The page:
“We were told, everybody else is doing it, you need to do it, otherwise, sorry you’re out. And invariably in several countries, we took the option and said ‘Yeah, we’re out’. Here we went through probably the toughest time that we have experienced anywhere in the world because the industry went through this process.”
Dilhan said consumers were never the problem and believes that it is the responsibility of industry to educate the consumer.
“When you walk into any store environment, you will see that tea is discounted like never before. It’s a culture that I can’t say is particular to Australia, it’s a global phenomenon, that maybe began in the US, and which, really terribly, came across the rest of the world.”
Industry’s failure to innovate
He believes that part of the problem is that the industry has failed to innovate in the same way that coffee has, and tea is still reserved for the same occasions that it has been for centuries. Since 2000, Dilmah has been working with chefs and beverage mixologists on a tea gastronomy program.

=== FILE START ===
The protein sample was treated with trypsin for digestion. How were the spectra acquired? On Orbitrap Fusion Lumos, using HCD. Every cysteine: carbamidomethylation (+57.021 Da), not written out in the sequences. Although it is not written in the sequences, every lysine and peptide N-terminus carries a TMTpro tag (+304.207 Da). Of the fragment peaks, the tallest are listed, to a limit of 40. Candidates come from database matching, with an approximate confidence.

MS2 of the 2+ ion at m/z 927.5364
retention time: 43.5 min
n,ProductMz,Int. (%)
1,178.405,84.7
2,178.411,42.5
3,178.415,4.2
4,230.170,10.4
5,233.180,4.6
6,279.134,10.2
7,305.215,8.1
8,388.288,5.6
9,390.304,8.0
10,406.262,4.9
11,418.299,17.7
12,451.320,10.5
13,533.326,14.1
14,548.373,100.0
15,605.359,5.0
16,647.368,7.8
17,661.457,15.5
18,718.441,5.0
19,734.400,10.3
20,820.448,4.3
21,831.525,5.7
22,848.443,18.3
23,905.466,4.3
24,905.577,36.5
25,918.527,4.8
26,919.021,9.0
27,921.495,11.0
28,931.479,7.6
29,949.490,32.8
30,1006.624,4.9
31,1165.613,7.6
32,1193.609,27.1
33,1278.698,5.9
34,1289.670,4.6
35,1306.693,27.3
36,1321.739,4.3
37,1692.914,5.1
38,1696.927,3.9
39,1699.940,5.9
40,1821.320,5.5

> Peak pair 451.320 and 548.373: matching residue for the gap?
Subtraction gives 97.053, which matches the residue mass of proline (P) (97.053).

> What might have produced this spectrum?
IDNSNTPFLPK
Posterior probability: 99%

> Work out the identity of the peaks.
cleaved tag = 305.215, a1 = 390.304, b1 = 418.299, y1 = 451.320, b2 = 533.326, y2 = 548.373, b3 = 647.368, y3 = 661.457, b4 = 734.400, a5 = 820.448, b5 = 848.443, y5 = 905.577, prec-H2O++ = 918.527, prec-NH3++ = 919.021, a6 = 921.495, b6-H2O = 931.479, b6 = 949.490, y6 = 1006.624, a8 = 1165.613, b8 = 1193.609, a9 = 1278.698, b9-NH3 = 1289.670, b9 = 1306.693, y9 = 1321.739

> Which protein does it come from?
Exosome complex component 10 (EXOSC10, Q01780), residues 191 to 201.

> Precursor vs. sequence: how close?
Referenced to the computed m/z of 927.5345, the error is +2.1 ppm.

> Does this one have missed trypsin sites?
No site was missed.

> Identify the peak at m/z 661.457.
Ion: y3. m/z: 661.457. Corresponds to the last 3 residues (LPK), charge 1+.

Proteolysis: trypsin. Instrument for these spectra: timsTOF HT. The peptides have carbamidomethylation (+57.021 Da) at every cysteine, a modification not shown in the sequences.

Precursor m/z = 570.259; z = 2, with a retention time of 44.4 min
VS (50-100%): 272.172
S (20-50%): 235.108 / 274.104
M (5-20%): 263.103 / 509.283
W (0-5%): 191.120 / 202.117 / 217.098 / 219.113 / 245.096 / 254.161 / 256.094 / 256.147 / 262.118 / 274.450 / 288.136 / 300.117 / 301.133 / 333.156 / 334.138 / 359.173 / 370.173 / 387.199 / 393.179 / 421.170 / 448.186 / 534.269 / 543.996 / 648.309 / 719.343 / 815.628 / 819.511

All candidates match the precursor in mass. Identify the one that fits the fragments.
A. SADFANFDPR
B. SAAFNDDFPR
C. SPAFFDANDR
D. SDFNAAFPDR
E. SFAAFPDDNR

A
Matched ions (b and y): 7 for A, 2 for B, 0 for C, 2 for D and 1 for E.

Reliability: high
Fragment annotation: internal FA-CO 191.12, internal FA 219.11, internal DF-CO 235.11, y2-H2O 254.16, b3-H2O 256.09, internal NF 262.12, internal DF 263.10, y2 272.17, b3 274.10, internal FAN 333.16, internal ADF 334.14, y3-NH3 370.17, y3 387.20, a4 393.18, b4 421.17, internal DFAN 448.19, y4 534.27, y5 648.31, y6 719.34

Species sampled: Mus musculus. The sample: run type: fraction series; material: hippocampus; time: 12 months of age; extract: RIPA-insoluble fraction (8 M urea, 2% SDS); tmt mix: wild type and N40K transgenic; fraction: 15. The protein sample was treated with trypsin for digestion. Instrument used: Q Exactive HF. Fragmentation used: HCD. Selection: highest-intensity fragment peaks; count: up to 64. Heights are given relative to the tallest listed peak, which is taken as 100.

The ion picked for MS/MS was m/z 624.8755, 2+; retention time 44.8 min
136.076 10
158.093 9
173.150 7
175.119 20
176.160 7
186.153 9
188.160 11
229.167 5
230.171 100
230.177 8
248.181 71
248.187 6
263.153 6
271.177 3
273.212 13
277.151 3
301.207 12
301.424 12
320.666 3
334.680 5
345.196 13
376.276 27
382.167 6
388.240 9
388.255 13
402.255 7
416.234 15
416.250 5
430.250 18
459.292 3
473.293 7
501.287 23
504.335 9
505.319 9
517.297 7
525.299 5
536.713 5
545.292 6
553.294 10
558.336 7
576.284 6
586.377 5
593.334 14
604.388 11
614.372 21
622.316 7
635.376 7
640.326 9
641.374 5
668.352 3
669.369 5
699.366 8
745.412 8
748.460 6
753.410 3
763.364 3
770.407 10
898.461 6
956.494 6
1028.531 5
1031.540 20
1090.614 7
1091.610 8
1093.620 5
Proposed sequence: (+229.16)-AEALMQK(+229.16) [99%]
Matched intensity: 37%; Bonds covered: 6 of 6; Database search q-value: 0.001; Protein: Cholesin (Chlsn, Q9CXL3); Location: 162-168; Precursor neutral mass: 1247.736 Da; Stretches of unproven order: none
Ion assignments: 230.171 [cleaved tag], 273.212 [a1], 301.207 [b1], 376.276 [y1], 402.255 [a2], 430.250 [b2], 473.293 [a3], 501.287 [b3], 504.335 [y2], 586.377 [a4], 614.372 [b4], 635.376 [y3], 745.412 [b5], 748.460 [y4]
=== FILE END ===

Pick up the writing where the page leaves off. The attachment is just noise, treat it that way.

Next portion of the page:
“Tea is perceived as something that you have at home, but the reason is because the industry has failed to deliver the level of innovation and excitement that is needed.
“Forget about the scones and cucumber sandwiches, that’s an 18th century tradition and it’s still offered in many properties as part of an afternoon tea. That’s ridiculous. That’s the biggest failure that the industry has had, because the so called innovation in the guest experience has been completely lacking.”
For Dilmah, the key to its success has been sticking to its founding commitments.
“Maintain purity of origin is important, because every tea is crafted by a combination of the sunshine, the quality of light, the wind and moisture and so on. So when you take that and then mix it, you compromise the influence of nature and the taste that people expect.”
In terms of innovation, Dilhan said the Dilmah approach is about innovating with elements of the growing process, rather than completely changing the base product.
“We talk about innovation, but the innovation we talk about is linked to taste innovation, so it’s fundamentally different. The thing is you need to really understand your product to offer real value, and in the case of tea it takes 15 to 20 years.”
“If you look at ready to drinks in tea, most of what you see is highly sugared. Is that particular product good for you? In most cases, the answer is no. So, we reinvented it, we designed an RTD that is based on a hand picked leaf, where we extract in 24 hours so again it means innovation in a genuine level.”